Wentworth Miller spills ''Prison Break'' details
ENTERTAINMENT WEEKLY: How did you feel about the three-month hiatus?
WENTWORTH MILLER: I hope the fans don’t hold it against us. I talked to some fans who were upset that we got pulled when we did; I think they were quite on the edge of their seats. I only hope we got the hook in deep enough…. All of these [scheduling] decisions are being made by people I’ve never met and probably never will. I was told this was some kind of experiment — that Fox wanted to set up a kind of schedule that’s akin to what you might find on cable, where 24 was on for six months, then we were on for six months… I think there was an outcry. And I think when fans heard we might be off until May… they went to town for it. My mom is a big fan of the show. She misses seeing me on TV every week. I thought it might be cool if we released the first 13 episodes on DVD before we aired, but again, my decisions are mute.
You sound like a real marketing guru.
Well, I did work behind the scenes for six years. I picked up bits and pieces when I wasn’t walking someone’s dog or working Xerox machines.
Do you find playing Michael has affected your life? Do you suddenly start thinking real deliberately and intricately about how you’re going to clean your apartment or something?
No, I don’t. I don’t have to. Because the character and I already had a lot in common to begin with. I’m not Michael Scofield, but I haven’t plucked him out of thin air… I’ve exaggerated [him] for the show.
What do you have in common with Michael?
His sense of discipline and organization. Those are things that have served me well on the road to forging some kind of career for myself. My scripts are in a neat stack at home.
The prison has a real oppressive vibe. What’s it like to work here? How has your regard for this setting evolved?
If you find a stone with a sharp edge, and you rub it a great deal, eventually that stone will become smooth. After working here for eight months, it’s simply a place I go to work. The initial feeling of mystery and sadness when I came to Joliet has worn off pretty significantly. I do have a little fantasy where in the last episode of the season we break out of our cells, slip down into the prison’s sewer systems, we’re climbing up through all these grates, and we pop up out a hatch — and we’re face to face with [Lost‘s] Matthew Fox. It would be nice to get out of here…. I had a friend who came to visit me who is versed in certain New Age spiritual matters. She said, ”It’s like someone burned toast in the room — the smell remains. So many terrible things happened in this place it’s left a residue, and what you don’t realize is that you’re all taking this home with you.” She said we should all be massaged at the end of the day. I’m all for that!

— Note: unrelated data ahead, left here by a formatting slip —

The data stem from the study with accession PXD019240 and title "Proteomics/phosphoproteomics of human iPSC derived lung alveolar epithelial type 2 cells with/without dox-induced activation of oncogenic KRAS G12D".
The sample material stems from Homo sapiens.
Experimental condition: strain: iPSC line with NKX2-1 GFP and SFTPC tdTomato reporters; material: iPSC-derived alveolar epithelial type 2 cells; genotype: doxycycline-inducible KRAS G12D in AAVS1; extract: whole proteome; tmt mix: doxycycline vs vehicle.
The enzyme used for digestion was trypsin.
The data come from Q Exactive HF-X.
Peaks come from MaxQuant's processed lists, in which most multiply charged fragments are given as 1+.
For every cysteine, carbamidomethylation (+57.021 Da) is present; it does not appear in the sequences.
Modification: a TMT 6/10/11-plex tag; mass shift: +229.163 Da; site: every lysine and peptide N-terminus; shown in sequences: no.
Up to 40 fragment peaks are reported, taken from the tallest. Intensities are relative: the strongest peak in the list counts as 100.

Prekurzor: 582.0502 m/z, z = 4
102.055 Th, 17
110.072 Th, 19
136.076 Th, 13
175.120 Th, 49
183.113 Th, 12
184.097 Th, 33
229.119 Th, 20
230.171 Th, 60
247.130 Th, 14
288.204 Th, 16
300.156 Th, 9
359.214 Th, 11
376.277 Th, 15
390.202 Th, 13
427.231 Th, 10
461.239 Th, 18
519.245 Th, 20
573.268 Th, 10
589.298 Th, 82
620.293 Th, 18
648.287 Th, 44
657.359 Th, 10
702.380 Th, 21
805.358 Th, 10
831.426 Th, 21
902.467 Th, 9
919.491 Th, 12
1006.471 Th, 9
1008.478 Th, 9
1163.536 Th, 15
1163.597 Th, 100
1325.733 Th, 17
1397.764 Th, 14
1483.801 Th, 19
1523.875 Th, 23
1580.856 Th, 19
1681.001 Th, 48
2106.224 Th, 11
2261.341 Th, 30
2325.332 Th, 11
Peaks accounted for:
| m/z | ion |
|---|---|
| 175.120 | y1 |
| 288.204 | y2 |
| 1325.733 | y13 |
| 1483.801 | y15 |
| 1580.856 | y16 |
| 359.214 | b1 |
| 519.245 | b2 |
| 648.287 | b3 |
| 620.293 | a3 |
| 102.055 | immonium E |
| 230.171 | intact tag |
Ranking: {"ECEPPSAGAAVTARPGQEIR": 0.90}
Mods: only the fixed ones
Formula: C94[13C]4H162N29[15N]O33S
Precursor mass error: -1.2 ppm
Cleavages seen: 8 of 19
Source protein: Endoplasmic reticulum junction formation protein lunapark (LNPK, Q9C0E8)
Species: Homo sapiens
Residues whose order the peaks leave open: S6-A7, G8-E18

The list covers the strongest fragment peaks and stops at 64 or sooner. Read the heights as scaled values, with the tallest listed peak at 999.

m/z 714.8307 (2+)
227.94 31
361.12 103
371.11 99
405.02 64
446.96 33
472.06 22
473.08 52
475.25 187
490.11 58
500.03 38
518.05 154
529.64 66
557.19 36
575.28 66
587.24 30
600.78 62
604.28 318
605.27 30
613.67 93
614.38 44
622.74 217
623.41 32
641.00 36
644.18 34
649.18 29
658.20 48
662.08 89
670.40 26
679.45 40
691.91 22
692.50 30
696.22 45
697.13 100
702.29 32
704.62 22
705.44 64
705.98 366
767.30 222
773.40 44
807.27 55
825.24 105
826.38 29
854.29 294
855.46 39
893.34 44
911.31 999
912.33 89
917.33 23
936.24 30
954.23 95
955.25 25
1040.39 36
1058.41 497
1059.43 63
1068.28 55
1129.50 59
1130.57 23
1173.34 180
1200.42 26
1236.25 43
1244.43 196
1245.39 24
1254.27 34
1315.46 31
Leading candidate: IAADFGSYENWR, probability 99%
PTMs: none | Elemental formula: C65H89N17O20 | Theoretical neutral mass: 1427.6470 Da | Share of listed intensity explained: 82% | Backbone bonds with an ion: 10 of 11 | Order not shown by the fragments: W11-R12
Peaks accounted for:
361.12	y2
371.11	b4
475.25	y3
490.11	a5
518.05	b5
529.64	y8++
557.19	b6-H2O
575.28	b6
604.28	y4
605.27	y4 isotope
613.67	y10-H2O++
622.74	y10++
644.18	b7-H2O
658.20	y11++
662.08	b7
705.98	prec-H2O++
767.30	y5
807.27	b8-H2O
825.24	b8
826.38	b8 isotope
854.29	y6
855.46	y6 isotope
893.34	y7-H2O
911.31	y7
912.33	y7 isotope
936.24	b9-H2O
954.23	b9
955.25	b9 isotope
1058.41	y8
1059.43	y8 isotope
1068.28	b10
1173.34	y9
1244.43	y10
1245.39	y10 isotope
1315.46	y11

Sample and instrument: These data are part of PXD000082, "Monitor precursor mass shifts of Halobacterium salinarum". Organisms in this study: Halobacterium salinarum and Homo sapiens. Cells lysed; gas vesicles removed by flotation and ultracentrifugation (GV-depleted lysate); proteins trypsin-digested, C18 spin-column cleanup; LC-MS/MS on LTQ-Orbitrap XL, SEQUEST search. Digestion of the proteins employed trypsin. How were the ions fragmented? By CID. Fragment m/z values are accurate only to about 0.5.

How has your attitude and approach to your character evolved?
It has changed. There is an episode coming up… a flashback episode where you see all the characters in their lives before meeting up behind bars. It was a pivotal episode in terms of how I perceive my character, because up until that point, I had always assumed there was ”Pre-Prison Michael” and ”Prison Michael,” and the division between the two, or at least the catalyst for Prison Michael, was Lincoln being incarcerated — suddenly Michael assumed this stone-cold, poker-face persona to help him navigate these very dangerous corners. But when I read the flashback episode, I realized that that persona is something my character developed early on, when his parents were no longer on the scene. It was just Michael and his brother, and his brother was all he had, but his brother was also dysfunctional. So [because] Michael had to protect himself from the person that also happens to be the most important presence in his life, he started developing that kind of distance. There’s a beautiful kind of irony to my character’s story: The very persona that Lincoln forced Michael to develop at an early age is exactly what’s going to save Lincoln’s ass here and now.
Michael is always in total control. Will we ever see him get ruffled?
Absolutely. That [flashback] episode and the one following it, it’s like someone threw a hammer in a mirror and Michael starts to splinter. The plan goes south, his brother is two steps from the electric chair, and now the cracks start to show. Michael’s humanity that he’s been burying all along — his fear, his anxiety, his anger — all that starts to seep through.